Lit Up published my short creative nonfiction piece about losing my dad. It’s not the most cheerful thing I’ve ever written but we can’t write fun stories all the time, I guess!
His skin is too thin. Not papery — not that frail— but like the corners of a paperback that have been crumpled up and smoothed out one time too many. Each crease seems to be etched deeper than it was just twenty minutes ago. When the blood was still going round.
It’s my first foray into creative nonfiction and I’m really happy with how it turned out. Read it here.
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Photo by Silvestri Matteo on Unsplash
Her chest heaves as she looks at the photograph of days long gone. Her and her big brother, eight and ten years old, throwing sand at each other on Brighton beach. A snapshot of childhood, back when summers seemed to stretch out for years rather than months, giving them hours upon hours of play and playfights to indulge in.
She jumps at the sound of her husband’s voice and the photo frame slips from her hands and lands with a crack on the edge of the hearth.
“It’s alright, I’m sure it’s fine.”
She retrieves the frame, leaving chunks of smashed glass behind on the floor. “Fuck, fuck, fuck.” The tears fall fast.
“Hey, it’s okay. We can replace the frame easy enough, can’t we?” He takes the frame from her, swiftly removes the backing and hands her the photograph. “There’s something written on the back of that.”
The world seems to slow down around her. It’s like a spider has wandered across the page, its legs covered in ink. Her brother’s unmistakable scruffy handwriting.
Alright, knobhead! I KNEW you’d drop this frame. You’re so predictable. And stupidly clumsy.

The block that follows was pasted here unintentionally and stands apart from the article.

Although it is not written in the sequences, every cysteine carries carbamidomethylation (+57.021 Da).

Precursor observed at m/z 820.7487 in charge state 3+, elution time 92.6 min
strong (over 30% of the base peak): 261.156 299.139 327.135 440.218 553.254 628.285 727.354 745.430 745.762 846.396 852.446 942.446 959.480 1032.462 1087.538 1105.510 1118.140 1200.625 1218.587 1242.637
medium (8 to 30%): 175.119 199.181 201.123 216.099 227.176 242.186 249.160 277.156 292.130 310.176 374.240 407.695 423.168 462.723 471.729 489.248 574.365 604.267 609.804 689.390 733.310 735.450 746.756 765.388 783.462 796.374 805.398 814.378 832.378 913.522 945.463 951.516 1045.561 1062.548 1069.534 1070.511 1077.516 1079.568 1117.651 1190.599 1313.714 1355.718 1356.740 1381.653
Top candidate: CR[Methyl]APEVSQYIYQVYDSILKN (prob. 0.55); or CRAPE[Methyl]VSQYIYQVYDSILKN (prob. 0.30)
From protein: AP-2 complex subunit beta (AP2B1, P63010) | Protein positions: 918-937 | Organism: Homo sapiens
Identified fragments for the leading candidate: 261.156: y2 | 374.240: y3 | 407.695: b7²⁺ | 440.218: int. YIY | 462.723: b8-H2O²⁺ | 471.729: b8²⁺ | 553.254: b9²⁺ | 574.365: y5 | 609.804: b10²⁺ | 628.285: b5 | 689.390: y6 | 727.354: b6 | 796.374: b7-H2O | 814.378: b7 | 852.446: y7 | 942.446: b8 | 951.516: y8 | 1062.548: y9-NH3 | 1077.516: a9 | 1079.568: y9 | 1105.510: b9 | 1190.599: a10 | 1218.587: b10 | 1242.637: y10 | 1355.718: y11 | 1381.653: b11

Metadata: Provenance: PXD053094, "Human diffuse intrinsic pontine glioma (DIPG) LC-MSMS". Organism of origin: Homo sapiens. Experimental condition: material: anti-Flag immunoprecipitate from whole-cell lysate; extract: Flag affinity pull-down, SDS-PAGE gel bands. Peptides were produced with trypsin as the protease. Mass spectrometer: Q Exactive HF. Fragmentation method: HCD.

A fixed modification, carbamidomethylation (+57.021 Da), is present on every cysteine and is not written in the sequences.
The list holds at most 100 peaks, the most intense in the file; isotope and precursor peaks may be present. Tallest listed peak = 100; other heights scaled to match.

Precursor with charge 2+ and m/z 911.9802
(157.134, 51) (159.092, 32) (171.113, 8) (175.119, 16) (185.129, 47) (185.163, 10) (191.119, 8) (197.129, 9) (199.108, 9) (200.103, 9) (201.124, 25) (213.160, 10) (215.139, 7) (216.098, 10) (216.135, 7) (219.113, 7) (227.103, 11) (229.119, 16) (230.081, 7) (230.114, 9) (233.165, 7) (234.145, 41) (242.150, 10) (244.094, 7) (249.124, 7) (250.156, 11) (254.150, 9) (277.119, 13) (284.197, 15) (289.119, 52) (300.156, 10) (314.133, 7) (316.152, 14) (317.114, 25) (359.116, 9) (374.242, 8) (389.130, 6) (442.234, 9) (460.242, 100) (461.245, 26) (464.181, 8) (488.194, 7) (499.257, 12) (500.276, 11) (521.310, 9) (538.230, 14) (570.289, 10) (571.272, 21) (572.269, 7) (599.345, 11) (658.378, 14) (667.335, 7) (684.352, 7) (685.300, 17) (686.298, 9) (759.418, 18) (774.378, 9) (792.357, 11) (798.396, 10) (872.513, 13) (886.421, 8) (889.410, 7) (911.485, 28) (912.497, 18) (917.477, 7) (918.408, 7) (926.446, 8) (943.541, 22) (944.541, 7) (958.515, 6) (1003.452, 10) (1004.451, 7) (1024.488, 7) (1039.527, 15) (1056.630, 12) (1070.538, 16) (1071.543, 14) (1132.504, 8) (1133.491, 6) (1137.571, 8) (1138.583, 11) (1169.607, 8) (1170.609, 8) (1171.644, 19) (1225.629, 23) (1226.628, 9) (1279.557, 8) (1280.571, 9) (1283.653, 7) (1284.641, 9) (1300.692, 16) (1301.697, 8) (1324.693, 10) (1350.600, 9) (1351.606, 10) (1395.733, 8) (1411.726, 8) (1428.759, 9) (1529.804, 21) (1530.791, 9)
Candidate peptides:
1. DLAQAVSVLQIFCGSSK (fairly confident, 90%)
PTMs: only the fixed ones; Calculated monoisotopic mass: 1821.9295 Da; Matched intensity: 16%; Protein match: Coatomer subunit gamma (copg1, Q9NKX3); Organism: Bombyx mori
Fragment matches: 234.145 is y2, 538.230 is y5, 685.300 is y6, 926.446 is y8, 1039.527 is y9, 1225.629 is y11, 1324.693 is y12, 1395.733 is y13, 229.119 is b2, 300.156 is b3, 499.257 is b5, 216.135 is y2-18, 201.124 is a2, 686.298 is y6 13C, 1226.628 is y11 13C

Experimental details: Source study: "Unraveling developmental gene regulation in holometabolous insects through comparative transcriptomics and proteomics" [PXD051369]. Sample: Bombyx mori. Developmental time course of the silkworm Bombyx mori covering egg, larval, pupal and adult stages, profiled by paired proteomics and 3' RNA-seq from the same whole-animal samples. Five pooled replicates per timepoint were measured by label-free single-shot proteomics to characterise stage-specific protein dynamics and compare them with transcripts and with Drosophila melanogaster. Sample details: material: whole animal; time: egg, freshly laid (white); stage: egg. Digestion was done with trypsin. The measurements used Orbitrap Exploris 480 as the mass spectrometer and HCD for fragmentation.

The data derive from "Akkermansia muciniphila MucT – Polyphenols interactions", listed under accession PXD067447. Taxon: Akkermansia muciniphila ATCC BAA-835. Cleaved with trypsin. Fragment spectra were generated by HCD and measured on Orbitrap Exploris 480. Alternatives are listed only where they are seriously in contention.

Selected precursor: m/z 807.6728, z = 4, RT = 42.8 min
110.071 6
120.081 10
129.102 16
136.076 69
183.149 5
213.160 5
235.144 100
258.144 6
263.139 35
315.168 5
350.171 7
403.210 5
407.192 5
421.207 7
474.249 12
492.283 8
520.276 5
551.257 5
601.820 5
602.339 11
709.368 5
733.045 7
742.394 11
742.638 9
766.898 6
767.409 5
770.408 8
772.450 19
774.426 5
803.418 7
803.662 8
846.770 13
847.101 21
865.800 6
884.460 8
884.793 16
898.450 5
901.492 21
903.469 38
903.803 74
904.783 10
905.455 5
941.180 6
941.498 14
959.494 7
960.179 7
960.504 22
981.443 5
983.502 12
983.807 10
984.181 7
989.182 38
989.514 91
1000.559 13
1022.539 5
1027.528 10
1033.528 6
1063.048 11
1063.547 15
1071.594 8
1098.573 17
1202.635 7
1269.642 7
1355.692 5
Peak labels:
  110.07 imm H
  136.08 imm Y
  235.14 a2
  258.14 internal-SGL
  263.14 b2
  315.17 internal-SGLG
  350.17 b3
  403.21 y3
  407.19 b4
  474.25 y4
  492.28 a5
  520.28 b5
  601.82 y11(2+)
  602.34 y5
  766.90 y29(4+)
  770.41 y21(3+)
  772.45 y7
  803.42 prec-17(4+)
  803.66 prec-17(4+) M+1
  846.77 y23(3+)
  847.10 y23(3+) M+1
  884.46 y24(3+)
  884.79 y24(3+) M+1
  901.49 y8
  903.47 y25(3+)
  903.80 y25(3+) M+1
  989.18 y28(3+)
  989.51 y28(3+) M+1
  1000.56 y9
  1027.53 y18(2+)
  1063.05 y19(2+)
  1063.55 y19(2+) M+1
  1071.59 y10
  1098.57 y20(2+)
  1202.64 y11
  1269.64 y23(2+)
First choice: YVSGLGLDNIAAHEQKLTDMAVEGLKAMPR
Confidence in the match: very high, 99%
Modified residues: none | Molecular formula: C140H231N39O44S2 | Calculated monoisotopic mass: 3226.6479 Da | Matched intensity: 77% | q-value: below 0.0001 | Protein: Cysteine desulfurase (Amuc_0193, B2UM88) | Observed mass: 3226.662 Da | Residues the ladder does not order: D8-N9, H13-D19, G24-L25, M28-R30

Don’t feel too bad, the glass was already cracked. And it was 99p from Asda — you know me, I love a bargain.
Now, it’s time for a good old-fashioned TREASURE HUNT!
Continue reading on Medium >
“I’m telling you – it’s Dad.”
“It’s a bloody goat, Sarah.”
“He’s in the goat’s body.”
“He’s possessed it?”
“He’s been reincarnated.” Continue reading “Goat | Microfiction”
It started when my boss asked for a strong black coffee. My mind catapulted to those cool Sunday mornings when I’d wake you up with a freshly made cup. The house would be tinged in the pale yellow of the early spring sun, and you’d smile at me, eyes still closed, as soon as the aroma of coffee roused you from sleep.
At lunch, it was a dress that did it. Dark blue and covered in little white spots, worn by the woman who stood in front of me in the queue at the supermarket. You had a dress just like it. At least, I think you did; it looked like something you would wear. But I suppose I never paid enough attention. Your wardrobe now is a hazy memory – a blur of blues and whites and greys and every now and again, when I insisted it suited you, a splash of red. Continue reading “I Remember | Flash Fiction”